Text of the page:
On that note, the artwork itself is absolutely beautiful. The colours are vivid, there is a clear distinction between what is Cici’s voice and what is story telling, and the panel layout is easy to follow. The full page spreads are expressive and tend to focus on thinking or emotional moments rather than action, and the use of light and dark is is incredibly effective in setting moods. I was absolutely floored by Michael’s artwork in part one, and would go so far as to describe it as cinematically gorgeous.

In part one, The Petrified Zoo, readers are introduced to some lofty concepts like memory and nostalgia, loss of community icons, communicating the thoughts and feelings that are hardest to verbalize, and finding the courage to try new things. Now add in the fact that the story revolves around the children of a community banding together to help an old man and I’m 100% on board. Part two, Hector’s Book was just as good! It tackled subjects including the loss of loved ones, PTSD, toxic friendships, and navigating the transition from elementary to middle school. With topics likes these, I have to say that I’m impressed – especially when the target age group starts around 10. Comics or not, this ain’t no cotton candy reading!

However, when reading The Petrified Zoo I made note that I was uncomfortable with how easily and frequently Cici intentionally deceived her mother. And more to that, how often she expected her friends to participate in the deception. But, I was pleased to see this issue wholly addressed in part two with some pretty serious and realistic consequences. While I don’t necessarily agree with lying being part of our heroines identifying character traits, I do think that it is good character building and provides many impactful and teachable moments.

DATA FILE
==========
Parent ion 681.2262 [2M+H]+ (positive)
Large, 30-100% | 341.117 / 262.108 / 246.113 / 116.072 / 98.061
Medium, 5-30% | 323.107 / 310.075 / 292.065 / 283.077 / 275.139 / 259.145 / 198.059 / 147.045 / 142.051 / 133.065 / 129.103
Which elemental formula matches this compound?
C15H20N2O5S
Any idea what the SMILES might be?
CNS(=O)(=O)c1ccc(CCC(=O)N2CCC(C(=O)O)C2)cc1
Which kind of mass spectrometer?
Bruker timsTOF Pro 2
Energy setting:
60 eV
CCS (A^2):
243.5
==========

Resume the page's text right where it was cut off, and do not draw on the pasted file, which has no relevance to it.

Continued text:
Finally, I absolutely loved the creative writing tips and techniques embedded throughout the stories. Everything from the imagination games to the character development cards, to the research and daily journalling can all be easily applied in practice. Whether readers are engaging in these activities on their own, or they are being lead through the book in a class, all of the prompts are fun and easily enacted. I can see curriculum connections in a great many areas – Language Arts, Health, Social Studies – and genuinely think that this would be an interesting book to consider for course inclusion.

Would I recommend this book? A million times yes! And not just for teachers, but for kids too – it’s so good! This is definitely one of the more sophisticated graphic novels on the market for children right now. Whether or not this is a book for seasoned readers or for those branching out from comics into more textually based works, Cici’s Journal is sure to appeal to a wide range of readers. I am curious to see what further instalments have in store, especially with regards to the relation between the girls and the unfolding drama between Cici’s mom and Ms. Flores.